After this, the children were given a semblance of free reign (they were all under eight after all) to choose what kind of practical and creative activity they wanted to create from the Bottle Island activity pack. Some decided to complete puzzles, word searches and colour in characters, whilst many built their very own versions of characters from Bottle Island, such as Socket, the Two Rons, Nurdle and Pinch the crab, out of recycled materials that the school group gave us from their recycling – all of these activities can be found within the Bottle Island activity pack. Additionally, it was not just pre-existing characters that they made, the children also invented new characters for Bottle Island, that they played, gobbling up recyclable materials and generally solving issues like Prof Z’s machines are designed to do.
Bottle Island / LoveLove Films’ Managing Director and Producer Georgina Hurcombe, said of the Bottle Island Community Outreach Programme:
“It was great to see our first workshop go so well – the children all loved the pilot episode. It’s always a bit nerve-racking when we show large groups of children content but they all sat and laughed at the key parts. We did do extensive research and testing before creating the pilot so it’s great to see that this research paid off! In addition, it was so lovely to see the children learning through viewing as well as doing. As an organization we plan to run numerous workshops but in the future I hope that this resource can be sent out or downloaded by schools and community groups that work with young people. It’s really encouraging to see children enjoy the characters and most importantly understand the fun storylines about reducing, reusing, recycling and caring for our planet. I particularly loved when they designed their own characters to work with the existing Bottle Island characters!”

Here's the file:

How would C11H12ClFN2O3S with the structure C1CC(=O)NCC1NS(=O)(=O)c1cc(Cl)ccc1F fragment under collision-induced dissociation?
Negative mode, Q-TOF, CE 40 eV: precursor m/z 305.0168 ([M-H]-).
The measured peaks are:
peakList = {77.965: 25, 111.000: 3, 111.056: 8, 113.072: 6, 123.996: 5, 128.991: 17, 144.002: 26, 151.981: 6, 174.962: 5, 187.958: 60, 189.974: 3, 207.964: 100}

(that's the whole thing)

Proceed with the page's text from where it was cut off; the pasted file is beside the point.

The recycling used during the workshop was the schools own, so the children’s efforts in sorting it out weren’t for nothing, and they were also taught the importance of recycling their creations after they had finished playing with them, in order to continue on the good practice that they learnt during the workshop. They all were extremely proud of their creations and excitedly took their activity packs and creations to show parents/guardians.
Throughout the workshop, all of those present had great fun, with the 25 children particularly enjoying the variety of interesting and entertaining activities planned, whilst concurrently taking in the messages and themes that are present in the edutainment adventure series. This aspect of our Bottle Island outreach programme is especially significant to us, as we believe that children should be also be inspired through the medium of play, not just through watching online or broadcasted video content, as, according to the LEGO Foundation, children should learn primarily through play until the age of eight1.
Overall, the children displayed a remarkably quick intake of knowledge, as by the end of the workshop, they could confidently sort out different types of recycling and general waste, and were far more aware of the environmental issues that are currently plaguing our planet and even invented their own solutions via there drawings and creations.
A key part of our outreach programme are the aforementioned Bottle Island activity packs, which, produced in association with the Fine Family Foundation and the Dorset Wildlife Trust, showcase the themes of the show through a different medium, further reinforcing the critical messages contained within.
Using characters from the series, LoveLove Films also recently produced a short, educational animation with the United Nations for World Environment Day 2018, highlighting the importance of combating plastic pollution for children, and the everyday ways in which they can stop plastic pollution around the world. Read our Case Study to find out more.
One of our goals for the Bottle Island project, is for it to have a dedicated website that’ll contain interactive content for children, and downloadable resources for organisations, such as schools and community centres, so that they can present and run the workshops, and other educational outreach content, themselves, and any support with these matters would be greatly appreciated.
Currently the producers of Bottle Island are seeking broadcast partners and investors.
1 The Guardian